A glimpse of the Ayrshire coastline from the Glasgow / Ayr train (which calls at Prestwick Airport, 45 minutes from Glasgow Central, every thirty minutes).
31 March, 2009 • 15:00 0
28 March, 2009 • 21:50 0
My computer (perhaps it’s Safari, or perhaps it’s WordPress, I don’t know) has added a red squiggly line beneath every instance of the word ‘transilient’ throughout this post, so it looks as though we have a promisingly open-ended theme for a two day conference on the interdisciplinarity of architecture at the University of Edinburgh on Monday and Tuesday.
30-31 March 2009, University of Edinburgh
Although, having said that, I’ve just noticed another red squiggly line under ‘interdisciplinarity’. Being able to fool a spellcheck seems to be a good test of a research conference title.
If you’re also attending, please say hello. I’ll be easy to spot, I’m the nervous looking one with bad hair christening his first official day of doctoral studies with a day trip to Edinburgh.
28 March, 2009 • 21:34 1
A copy of Jeremy Till’s new book Architecture Depends landed on my doormat with an unexpected thwump two weeks ago today (courtesy of Liz Bury at BD magazine, to whom I am most grateful). The done thing as a blogger on architectural education would be to review it here as soon as I’ve reached the index. However Architecture Depends is – to me, at least – more deserving than a quick read, digest and review. Besides, Steve Parnell has written a review far better that I could. It helpfully explains the different backgrounds (and therefore different opinions) of the two authors of the most prominent reviews of the book in the British architectural press so far: Robert Mull in the AJ and Richard Weston in BD.
So why am I, ever the energetic blogger, holding back? I suspect it is because I am coming to appreciate Architecture Depends as a formal end-point on the formal years of my architectural education. And to review it would be to pixelate my thoughts about more than just the book.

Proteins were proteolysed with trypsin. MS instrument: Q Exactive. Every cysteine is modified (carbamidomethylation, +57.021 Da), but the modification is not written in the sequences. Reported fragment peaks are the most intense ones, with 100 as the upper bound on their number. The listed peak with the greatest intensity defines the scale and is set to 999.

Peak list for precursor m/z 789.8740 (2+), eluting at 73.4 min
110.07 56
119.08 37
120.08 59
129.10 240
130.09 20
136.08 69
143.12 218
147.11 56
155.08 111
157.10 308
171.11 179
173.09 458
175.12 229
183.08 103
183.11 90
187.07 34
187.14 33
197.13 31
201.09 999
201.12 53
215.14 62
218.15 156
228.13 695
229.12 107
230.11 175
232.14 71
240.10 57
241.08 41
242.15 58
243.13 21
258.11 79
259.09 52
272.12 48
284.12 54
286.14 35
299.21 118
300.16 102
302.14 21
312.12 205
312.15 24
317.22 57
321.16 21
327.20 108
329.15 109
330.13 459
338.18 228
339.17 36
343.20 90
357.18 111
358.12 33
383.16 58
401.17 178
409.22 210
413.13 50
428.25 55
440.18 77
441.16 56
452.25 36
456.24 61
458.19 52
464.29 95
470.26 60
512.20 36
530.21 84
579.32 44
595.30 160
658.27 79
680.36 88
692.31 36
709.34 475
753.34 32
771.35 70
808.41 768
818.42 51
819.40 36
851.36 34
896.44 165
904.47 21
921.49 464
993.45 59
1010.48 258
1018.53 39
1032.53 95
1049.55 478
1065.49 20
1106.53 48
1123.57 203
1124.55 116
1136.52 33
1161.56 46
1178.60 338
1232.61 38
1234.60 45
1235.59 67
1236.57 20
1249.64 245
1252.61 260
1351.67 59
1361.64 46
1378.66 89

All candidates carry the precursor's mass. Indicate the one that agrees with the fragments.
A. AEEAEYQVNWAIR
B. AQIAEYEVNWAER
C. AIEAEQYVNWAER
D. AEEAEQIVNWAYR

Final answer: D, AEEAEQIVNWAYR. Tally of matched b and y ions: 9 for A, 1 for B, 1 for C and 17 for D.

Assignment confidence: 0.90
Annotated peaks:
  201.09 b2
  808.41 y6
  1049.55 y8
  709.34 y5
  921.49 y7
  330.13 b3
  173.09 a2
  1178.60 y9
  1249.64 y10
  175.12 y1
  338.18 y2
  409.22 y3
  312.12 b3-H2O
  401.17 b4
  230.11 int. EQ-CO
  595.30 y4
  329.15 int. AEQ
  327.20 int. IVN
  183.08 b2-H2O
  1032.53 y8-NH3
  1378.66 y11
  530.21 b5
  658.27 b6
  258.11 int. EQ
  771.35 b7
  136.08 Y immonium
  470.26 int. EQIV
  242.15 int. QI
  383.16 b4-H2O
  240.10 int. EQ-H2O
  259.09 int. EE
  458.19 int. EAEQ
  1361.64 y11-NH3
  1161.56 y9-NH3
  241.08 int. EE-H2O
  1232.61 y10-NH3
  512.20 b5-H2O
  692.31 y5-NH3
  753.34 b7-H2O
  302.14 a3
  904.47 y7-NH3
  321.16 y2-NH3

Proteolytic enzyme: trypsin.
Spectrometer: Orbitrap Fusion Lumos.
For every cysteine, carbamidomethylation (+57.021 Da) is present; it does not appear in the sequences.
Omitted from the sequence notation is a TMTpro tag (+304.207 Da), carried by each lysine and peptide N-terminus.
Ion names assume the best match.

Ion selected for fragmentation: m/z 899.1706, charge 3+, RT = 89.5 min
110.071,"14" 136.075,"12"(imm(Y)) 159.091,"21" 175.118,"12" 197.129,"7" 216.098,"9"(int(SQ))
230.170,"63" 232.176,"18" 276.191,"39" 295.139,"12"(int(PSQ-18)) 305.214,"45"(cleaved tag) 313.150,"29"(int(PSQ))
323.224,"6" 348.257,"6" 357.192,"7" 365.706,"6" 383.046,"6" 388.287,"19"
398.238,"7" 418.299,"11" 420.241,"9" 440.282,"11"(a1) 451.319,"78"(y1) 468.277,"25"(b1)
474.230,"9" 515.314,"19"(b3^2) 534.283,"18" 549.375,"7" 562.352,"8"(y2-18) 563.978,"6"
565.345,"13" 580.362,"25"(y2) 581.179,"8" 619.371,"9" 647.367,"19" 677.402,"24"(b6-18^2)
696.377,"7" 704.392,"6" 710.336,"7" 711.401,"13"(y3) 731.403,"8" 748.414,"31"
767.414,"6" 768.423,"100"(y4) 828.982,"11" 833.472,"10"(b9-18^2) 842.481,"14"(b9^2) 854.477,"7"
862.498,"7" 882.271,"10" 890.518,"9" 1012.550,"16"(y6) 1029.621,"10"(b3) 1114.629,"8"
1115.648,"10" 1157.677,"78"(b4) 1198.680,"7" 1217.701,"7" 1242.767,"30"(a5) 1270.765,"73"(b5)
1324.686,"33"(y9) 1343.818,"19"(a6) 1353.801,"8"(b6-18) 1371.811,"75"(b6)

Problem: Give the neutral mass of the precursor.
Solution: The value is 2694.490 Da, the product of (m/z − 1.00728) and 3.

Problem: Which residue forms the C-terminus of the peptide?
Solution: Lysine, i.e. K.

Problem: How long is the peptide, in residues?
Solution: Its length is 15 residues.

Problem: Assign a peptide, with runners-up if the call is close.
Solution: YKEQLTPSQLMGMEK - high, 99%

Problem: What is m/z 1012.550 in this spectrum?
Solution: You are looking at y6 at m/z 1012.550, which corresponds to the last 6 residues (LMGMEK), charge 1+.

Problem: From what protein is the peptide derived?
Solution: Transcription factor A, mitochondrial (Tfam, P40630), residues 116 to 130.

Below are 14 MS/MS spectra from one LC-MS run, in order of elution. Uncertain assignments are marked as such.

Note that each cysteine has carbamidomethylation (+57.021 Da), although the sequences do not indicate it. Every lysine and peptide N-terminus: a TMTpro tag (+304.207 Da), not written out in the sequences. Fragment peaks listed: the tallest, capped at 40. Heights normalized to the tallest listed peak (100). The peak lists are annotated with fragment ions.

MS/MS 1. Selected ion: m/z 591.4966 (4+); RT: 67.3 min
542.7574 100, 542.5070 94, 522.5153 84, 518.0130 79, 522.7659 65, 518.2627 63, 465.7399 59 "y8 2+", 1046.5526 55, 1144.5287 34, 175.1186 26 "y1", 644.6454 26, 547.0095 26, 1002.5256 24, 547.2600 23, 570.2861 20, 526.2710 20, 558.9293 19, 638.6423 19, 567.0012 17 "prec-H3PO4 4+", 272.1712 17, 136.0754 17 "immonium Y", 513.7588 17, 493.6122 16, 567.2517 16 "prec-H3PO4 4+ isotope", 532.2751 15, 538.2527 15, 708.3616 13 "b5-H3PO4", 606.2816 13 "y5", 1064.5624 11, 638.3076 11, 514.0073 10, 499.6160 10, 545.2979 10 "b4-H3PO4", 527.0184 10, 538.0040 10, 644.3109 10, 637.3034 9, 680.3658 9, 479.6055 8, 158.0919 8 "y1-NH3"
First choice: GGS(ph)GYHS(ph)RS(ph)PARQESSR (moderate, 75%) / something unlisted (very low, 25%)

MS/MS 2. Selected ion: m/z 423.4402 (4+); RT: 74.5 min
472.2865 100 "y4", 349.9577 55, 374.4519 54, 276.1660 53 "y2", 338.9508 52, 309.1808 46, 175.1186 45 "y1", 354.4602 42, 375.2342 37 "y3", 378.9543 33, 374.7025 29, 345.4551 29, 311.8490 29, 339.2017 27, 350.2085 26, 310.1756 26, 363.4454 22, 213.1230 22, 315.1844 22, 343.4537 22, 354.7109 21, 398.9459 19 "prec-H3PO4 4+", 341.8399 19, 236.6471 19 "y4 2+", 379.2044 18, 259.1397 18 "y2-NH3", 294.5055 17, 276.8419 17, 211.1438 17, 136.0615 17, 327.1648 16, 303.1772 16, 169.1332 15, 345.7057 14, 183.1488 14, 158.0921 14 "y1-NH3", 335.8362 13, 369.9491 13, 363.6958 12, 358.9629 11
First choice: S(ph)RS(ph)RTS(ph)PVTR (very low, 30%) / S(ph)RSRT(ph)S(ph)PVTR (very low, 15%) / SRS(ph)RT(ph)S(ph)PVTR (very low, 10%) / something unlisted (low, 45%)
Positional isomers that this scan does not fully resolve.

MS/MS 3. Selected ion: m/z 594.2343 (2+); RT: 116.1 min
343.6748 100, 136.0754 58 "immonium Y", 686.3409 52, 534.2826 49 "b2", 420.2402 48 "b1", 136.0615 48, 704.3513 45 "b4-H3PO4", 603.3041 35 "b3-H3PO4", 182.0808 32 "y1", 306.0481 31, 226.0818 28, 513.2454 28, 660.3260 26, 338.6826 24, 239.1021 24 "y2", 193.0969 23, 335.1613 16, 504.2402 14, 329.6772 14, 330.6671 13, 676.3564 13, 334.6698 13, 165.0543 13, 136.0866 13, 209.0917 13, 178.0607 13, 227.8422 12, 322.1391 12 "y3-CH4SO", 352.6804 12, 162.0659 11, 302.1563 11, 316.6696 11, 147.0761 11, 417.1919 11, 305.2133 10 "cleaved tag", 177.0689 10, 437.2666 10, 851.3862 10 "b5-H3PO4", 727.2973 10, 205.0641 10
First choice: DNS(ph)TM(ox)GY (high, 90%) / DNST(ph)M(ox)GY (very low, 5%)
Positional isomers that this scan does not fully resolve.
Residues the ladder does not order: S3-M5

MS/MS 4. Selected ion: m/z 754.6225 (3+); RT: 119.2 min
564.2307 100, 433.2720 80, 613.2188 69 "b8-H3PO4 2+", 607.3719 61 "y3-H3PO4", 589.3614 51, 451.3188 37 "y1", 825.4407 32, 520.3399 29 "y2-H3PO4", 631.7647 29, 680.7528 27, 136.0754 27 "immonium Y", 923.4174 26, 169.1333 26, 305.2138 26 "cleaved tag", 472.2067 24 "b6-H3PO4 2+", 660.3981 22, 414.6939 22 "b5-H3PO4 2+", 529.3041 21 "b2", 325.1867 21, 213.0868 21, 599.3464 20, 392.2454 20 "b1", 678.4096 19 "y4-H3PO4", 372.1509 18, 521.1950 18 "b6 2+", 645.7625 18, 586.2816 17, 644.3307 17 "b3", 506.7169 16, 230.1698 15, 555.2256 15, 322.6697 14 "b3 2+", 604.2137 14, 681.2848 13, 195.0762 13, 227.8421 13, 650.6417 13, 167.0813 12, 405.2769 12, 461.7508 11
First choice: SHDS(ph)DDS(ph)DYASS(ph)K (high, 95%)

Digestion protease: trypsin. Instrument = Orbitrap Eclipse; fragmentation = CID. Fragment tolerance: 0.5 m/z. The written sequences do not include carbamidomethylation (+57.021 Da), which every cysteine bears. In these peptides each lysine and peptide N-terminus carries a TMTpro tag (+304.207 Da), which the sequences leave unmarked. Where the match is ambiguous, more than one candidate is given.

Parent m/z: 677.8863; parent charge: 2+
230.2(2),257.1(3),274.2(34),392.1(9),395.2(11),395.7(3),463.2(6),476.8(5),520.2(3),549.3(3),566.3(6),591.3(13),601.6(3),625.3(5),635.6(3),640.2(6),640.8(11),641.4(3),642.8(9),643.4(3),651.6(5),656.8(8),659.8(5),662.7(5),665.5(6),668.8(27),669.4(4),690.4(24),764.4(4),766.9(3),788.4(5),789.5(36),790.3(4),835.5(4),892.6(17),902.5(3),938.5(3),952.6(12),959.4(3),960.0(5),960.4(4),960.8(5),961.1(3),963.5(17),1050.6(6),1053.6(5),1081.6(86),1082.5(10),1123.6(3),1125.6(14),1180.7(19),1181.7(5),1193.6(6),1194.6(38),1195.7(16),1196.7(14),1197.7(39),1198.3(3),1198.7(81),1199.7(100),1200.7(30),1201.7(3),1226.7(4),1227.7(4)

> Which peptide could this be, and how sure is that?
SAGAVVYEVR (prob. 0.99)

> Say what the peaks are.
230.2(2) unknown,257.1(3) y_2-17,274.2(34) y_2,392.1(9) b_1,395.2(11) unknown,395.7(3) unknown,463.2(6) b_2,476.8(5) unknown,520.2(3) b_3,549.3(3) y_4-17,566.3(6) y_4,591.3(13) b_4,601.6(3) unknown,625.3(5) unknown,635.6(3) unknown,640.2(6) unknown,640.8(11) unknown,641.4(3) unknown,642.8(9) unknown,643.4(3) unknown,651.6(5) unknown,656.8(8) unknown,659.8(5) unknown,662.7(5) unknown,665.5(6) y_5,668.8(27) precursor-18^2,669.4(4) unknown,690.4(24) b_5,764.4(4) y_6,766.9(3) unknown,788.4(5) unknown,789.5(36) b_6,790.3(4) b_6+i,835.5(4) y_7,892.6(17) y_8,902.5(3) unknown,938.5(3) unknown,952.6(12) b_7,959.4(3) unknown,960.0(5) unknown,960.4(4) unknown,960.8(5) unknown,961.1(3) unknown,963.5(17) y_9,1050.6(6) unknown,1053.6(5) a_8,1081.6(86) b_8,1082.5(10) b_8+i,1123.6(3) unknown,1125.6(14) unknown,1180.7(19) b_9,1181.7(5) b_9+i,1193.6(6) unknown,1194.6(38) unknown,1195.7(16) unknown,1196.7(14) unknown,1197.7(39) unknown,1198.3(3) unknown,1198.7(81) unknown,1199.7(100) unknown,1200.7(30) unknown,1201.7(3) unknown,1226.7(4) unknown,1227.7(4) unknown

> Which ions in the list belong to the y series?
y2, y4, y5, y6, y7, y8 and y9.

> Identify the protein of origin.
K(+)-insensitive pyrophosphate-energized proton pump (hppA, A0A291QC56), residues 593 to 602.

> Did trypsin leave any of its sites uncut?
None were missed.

Till was appointed head of the School of Architecture at the University of Sheffield in 1999. I studied my BA in Architecture at Sheffield from 2001 – 2004, and then my Masters in Architecture from 2006 – 2008. Till left Sheffield in 2008 to take up a Deanship at the University of Westminster. Although Till stepped down from the role of head for the latter years of his time at Sheffield, he remained a charismatic and provocative character who engaged with many aspects of school life. And his nine year period of influence encloses my formation as an architect. Architecture Depends has been in the works for several years, and I was among a number of Sheffield students introduced to its key concepts a year or two ago when Jeremy explained the difficulty in getting permission for an image of a Mark Wallinger performance piece for the cover and the suggestion by his publisher that Architecture Depends might be a better title than Architecture and Contingency.
Jeremy Till was not the only educator at Sheffield to have a formative influence of my shape and personality as an architect and a student. And even though he had a hand in only a fraction of the direct teaching I experienced at Sheffield, his leadership and dialogue with staff and students was fundamental in creating what I continue to regard as a lively, exciting and extremely fruitful period in Sheffield’s one hundred year history as a school of architecture. Many different dialogues were initiated, some taking up strands from before his tenure and many sparking new strands of thought in architectural education, participation, inclusivity and – of course – contingency. Those dialogues continue at Sheffield but will inevitably take on new energies and directions, a decade seeming to be a good enough time frame for a head of school to influence his flock.